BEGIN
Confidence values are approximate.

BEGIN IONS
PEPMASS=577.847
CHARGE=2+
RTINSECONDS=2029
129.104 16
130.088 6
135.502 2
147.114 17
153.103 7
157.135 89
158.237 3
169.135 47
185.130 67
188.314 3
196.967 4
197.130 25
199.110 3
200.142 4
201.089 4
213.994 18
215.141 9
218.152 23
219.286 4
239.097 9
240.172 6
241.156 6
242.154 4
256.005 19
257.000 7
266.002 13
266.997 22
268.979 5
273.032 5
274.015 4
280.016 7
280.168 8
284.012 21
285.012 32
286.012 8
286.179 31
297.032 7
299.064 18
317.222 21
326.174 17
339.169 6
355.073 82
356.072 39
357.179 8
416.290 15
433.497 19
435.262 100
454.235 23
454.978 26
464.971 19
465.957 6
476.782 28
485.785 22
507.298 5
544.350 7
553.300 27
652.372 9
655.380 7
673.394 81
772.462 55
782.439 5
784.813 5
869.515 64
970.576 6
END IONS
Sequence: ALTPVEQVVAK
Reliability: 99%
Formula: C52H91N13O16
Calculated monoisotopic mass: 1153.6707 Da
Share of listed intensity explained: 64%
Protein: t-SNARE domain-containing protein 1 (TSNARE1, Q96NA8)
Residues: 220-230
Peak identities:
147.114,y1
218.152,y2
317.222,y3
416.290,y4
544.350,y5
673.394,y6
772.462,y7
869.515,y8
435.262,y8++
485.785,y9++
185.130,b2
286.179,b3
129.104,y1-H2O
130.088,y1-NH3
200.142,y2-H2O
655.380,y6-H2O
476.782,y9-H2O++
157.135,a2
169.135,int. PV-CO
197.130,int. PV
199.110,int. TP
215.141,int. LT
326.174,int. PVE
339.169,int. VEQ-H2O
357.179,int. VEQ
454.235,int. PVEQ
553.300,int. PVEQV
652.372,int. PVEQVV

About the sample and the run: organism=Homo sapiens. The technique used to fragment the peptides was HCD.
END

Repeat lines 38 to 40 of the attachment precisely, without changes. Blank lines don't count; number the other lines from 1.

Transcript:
284.012 21
285.012 32
286.012 8